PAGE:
Seven Drum Corps Compete in Warrenton
Drum and Bugle Corps have been a part of the American music scene since before the Second World War. Saturday night seven up and coming corps competed in Warrenton.
The hot weather didn’t stop the show, staged under the auspices of an organization called Drum Corps International. Seven of DCI’s more than 30 corps were there. Six were so called Open Class, one was World Class. The Jersey Surf credits young Virginia musicians and color guard members among the reasons for its success.
Jacobs: We've always had a bunch of kids from Virginia and I had been told very early in my career to expect the fact that the Virginia kids would come in very well prepared, because it seems as though the commitment to the arts and arts education at the scholastic level is a lot greater in Virginia than it was in New Jersey.
Bob Jacobs is Director of the Jersey Surf.
Jacobs: Now I see the fact that there really is a tremendous commitment to the arts in Virginia and there's definitely a thirst that the kids have to be involved in this stuff. So, we're thrilled to have such big participation. It has caused the corps' focus to grow from a very local base to a very regional base and we're better off for it now as well. This year is a great year for us just because we have so many performance opportunities in this area.
He explained that the corps is in its 20th season and this is its second year in the elite World Class.
Jacobs: The basic difference between World and Open is the average age of the members. The most of the World Class groups tend to have a slightly older average age--eighteen to twenty--the maximum is 21; whereas, the Open Class groups are generally younger; there're exceptions in both directions. Additionally, the length of the tour.
Quite a few of the Jersey Surf’s marching members are from the Richmond area.
O'Brien: I really like it. We work hard, we see results and do out best to put on a great show.
Kevin O’Brien, from Henrico County, is a music major at UVa Wise. A tuba player, this is his first drum corps experience.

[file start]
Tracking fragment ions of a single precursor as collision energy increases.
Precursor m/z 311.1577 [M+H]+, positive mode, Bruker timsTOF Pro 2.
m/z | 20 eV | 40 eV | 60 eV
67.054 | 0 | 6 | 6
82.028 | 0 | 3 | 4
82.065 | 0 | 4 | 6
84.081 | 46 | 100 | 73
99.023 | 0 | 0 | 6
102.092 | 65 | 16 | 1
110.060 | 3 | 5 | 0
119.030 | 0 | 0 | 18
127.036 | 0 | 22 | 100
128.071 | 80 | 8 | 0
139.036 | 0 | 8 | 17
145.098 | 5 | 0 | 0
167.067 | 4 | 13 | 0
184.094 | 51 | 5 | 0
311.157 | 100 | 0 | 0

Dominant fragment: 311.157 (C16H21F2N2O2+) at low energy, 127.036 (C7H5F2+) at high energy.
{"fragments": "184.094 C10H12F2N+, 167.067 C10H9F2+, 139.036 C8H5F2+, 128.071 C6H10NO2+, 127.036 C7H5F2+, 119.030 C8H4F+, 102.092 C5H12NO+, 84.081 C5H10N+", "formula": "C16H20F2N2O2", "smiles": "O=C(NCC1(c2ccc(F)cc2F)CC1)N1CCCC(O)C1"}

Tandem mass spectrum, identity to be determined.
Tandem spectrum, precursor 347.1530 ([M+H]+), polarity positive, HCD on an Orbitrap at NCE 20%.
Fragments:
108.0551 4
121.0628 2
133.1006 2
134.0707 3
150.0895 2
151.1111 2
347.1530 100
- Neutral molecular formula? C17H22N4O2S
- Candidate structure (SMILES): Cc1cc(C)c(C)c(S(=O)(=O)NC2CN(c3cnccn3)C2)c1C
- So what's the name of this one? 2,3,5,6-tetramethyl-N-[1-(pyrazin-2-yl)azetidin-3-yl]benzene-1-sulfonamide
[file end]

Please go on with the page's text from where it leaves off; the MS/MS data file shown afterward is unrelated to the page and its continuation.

O'Brien: It broadens my horizons.
John Gonzoldis, from Richmond, is going to VCU to major in elementary education. He’s a Deep Run High School graduate.
Gonzoldis: I got into drum corps from my high school band director. He turned me on in my freshman year.
Gabriel Meida, from Fredericksburg, is in the color guard, which is much more than marching with flags.
Meida: I spin flag rifle and saber and I do a little bit of dance, too.
Also a VCU student, she said she chose the Jersey Surf after a disappointing experience in another corps.
Meida: Everyone was really open and family oriented and that's one of the things that I like about them.
Jameela Christian, from Roanoke, was in her high school band color guard.
Christian: I graduated from high school and a didn't want to stop doing color guard, so, I did drum corps.
Do you think you'll keep doing it?
Christian: Probably, I really like it.
Bob Jacobs explained that since its earliest days the Jersey Surf has tried to accommodate high school and college musicians.
Jacobs: We started the group with what we considered at the time to be an alternative format, in that we don't tour for the entireity of the summer. We tour for three weeks in the beginning and three weeks at the end; and then, during the middle weeks we're home during the week in our own homes, the kids are back to their college classes for the summer or, perhaps, working a part-time job or just going to the beach.
Saturday night, sporting new uniforms, the Jersey Surf had its highest score of the season. The look on the faces of its members showing that Jacobs' philosophy seems to be working.